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Tuesday round-up

At the WSJ Law Blog, Ashby Jones recaps Dahlia Lithwick’s recent article (which Amanda covered in yesterday’s round-up) on the possible effects of having three women on the Court.  Meanwhile, in a second post at Slate, Lithwick discusses Justice Ginsburg’s recent appearance at the Tenth Circuit Judicial Conference in Colorado Springs, during which the Justice read a speech prepared by her late husband for the event.  Noting that Justice Ginsburg has “almost single-handedly convinced the courts and legislatures to do away with gender classifications,” Lithwick concludes that the Justice “is still the mother of all grizzlies to me.”


  • The editorial board of the New York Times discusses the cert. petition filed by Wal-Mart last week, and it urges the Court to categorize the roughly one million women who have worked for the corporation as a class, which would give them the opportunity to make a case against Wal-Mart’s employment practices.
  • JURIST reports on a cert. petition filed Friday by Microsoft Corporation appealing a lower court ruling finding the company guilty of patent infringement.  Patently-O also has coverage of the Microsoft appeal.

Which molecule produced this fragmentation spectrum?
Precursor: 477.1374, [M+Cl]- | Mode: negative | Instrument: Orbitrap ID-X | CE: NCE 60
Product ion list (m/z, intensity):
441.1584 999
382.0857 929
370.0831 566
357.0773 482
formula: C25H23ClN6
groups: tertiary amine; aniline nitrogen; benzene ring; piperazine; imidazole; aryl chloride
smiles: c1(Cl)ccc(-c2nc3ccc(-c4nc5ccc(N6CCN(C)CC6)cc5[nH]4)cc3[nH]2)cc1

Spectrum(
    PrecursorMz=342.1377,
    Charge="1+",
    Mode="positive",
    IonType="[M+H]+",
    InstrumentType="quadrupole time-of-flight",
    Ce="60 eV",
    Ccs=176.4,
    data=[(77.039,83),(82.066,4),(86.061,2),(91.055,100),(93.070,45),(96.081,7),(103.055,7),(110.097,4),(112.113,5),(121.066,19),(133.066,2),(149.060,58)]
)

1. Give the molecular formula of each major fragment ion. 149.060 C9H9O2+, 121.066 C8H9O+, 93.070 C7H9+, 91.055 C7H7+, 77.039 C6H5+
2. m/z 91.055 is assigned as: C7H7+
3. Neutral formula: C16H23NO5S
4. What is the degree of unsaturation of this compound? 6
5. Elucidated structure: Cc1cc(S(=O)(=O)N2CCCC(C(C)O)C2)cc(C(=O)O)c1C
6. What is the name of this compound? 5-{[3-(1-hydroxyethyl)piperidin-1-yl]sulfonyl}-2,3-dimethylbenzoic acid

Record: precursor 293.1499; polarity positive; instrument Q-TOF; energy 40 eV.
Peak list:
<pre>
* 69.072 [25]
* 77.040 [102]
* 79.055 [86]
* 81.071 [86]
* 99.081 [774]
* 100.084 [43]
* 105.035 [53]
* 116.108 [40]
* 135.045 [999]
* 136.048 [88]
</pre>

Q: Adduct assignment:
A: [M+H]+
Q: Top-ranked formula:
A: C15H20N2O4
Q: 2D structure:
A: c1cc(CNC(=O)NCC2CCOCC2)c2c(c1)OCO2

• At USA Today, Joan Biskupic previews Snyder v. Phelps, in which the Court is scheduled to hear oral arguments in October.
  • ACSblog reports that during the recent Ninth Circuit Judicial Conference, Justice Kennedy lamented the slow pace of judicial confirmations, urging the public to “understand that the excellence of the federal judiciary is at risk.”
  • ACSblog also covers a speech by Senator Sherrod Brown at Ohio State University’s Moritz College of Law in which the Senator criticized the Court’s January decision in Citizens United.
  • At Concurring Opinions, Daniel Solove interviews Ronald Collins about his new book on the late Justice Oliver Wendell Holmes, Jr.  In the interview, Collins highlights Holmes’s five most significant writings and addresses the late Justice’s changing approach to the First Amendment.
  • Finally, Eugene Volokh contrasts two recent Supreme Court decisions – McDonald v. Chicago and Cooper Industries v. Leatherman Group – at the Volokh Conspiracy, highlighting their differing approaches to the Excessive Fines Clause.